byFrancis of Assisi and others

With complete obeisance I beseech thee O Lord

"Lord, make me an instrument of thy peace. Where there is hatred, let me sow love, Where there is injury, pardon; Where there is doubt, faith; Where there is despair, hope; Where there is darkness, light; And where there is sadness, joy. O Divine Master, grant that I may not so much seek to be consoled as to console, to be understood as to understand, to be loved, as to love. For it is in giving that we receive, It is in pardoning that we are pardoned, and it is in dying that we are born to eternal life."

"Let us never forget to pray. God lives. He is near. He is real. He is not only aware of us but cares for us. He is our Father. He is accessible to all who will seek Him." - Gordon B. Hinckley, Standing for Something: 10 Neglected Virtues That Will Heal Our Hearts and HomesWhat is his name?"

"Why must people kneel down to pray? If I really wanted to pray I'll tell you what I'd do. I'd go out into a great big field all alone or in the deep, deep woods and I'd look up into the sky—up—up—up—into that lovely blue sky that looks as if there was no end to its blueness. And then I'd just feel a prayer." ― L.M. Montgomery, Anne of Green Gables"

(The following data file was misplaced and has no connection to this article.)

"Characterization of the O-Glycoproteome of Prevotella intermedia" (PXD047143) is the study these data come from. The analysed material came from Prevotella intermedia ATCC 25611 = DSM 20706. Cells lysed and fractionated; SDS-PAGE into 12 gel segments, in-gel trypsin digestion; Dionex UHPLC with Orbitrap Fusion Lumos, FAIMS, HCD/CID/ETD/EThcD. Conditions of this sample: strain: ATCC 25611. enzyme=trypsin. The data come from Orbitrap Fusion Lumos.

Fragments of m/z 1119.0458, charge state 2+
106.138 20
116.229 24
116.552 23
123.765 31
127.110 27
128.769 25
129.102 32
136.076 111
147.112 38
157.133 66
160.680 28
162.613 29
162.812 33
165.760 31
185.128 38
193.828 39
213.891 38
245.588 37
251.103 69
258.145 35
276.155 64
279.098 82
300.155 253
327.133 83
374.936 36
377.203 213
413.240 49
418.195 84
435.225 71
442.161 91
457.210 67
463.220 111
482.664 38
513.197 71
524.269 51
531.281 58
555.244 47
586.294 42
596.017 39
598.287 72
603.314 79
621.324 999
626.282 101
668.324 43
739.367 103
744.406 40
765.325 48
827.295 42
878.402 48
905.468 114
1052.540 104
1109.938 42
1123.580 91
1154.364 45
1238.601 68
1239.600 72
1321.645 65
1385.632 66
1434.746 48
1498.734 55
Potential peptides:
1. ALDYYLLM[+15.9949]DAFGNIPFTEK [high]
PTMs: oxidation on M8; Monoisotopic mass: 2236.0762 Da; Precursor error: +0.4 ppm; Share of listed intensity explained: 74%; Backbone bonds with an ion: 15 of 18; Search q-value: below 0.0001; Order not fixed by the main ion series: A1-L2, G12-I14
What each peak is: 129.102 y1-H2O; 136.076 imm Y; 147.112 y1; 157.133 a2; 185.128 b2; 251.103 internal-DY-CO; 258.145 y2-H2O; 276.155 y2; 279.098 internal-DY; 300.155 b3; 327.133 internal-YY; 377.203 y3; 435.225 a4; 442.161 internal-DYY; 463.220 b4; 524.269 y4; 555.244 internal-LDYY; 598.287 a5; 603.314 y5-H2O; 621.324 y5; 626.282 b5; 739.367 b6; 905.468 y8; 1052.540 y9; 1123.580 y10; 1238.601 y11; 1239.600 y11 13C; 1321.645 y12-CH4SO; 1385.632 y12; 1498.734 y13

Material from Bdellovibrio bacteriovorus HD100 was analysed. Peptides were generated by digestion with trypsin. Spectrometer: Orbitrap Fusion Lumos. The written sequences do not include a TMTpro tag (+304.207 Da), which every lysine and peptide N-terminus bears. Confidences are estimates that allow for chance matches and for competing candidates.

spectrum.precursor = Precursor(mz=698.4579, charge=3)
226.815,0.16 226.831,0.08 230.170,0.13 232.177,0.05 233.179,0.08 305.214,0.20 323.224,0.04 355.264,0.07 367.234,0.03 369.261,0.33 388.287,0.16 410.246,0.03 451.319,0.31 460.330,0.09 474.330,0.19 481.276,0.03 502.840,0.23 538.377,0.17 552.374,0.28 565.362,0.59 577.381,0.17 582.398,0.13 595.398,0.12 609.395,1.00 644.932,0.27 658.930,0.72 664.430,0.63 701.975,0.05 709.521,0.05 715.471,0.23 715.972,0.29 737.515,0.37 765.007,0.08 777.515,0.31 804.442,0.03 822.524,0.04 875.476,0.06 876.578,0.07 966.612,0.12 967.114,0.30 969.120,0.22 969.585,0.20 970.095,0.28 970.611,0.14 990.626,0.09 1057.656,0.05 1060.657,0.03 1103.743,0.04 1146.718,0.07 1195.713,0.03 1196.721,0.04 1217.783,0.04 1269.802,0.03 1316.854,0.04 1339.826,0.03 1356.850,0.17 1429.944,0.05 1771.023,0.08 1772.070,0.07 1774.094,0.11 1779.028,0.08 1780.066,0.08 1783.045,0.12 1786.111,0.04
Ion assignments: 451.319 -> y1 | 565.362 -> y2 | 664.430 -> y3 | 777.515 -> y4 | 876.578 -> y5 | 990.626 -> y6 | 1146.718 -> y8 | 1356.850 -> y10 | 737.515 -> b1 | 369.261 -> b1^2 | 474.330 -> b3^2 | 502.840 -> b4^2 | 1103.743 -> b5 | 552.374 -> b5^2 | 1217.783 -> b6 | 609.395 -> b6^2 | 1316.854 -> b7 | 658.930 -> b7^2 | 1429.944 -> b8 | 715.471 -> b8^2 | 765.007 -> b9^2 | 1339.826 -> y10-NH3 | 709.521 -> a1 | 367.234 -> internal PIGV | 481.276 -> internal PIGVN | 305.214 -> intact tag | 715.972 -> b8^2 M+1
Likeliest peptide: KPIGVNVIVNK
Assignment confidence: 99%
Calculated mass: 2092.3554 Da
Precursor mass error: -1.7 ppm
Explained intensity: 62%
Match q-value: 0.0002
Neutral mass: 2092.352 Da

"Prayer of an Anonymous Abbess:

Lord, thou knowest better than myself that I am growing older and will soon be old. Keep me from becoming too talkative, and especially from the unfortunate habit of thinking that I must say something on every subject and at every opportunity.

Release me from the idea that I must straighten out other peoples' affairs. With my immense treasure of experience and wisdom, it seems a pity not to let everybody partake of it. But thou knowest, Lord, that in the end I will need a few friends.

Keep me from the recital of endless details; give me wings to get to the point.

Grant me the patience to listen to the complaints of others; help me to endure them with charity. But seal my lips on my own aches and pains -- they increase with the increasing years and my inclination to recount them is also increasing.

I will not ask thee for improved memory, only for a little more humility and less self-assurance when my own memory doesn't agree with that of others. Teach me the glorious lesson that occasionally I may be wrong.

Keep me reasonably gentle. I do not have the ambition to become a saint -- it is so hard to live with some of them -- but a harsh old person is one of the devil's masterpieces.

Make me sympathetic without being sentimental,. Let me discover merits where I had not expected them, and talents in people whom I had not thought to possess any. And, Lord, give me the grace to tell them so.

Amen" - Margot Benary-Isbert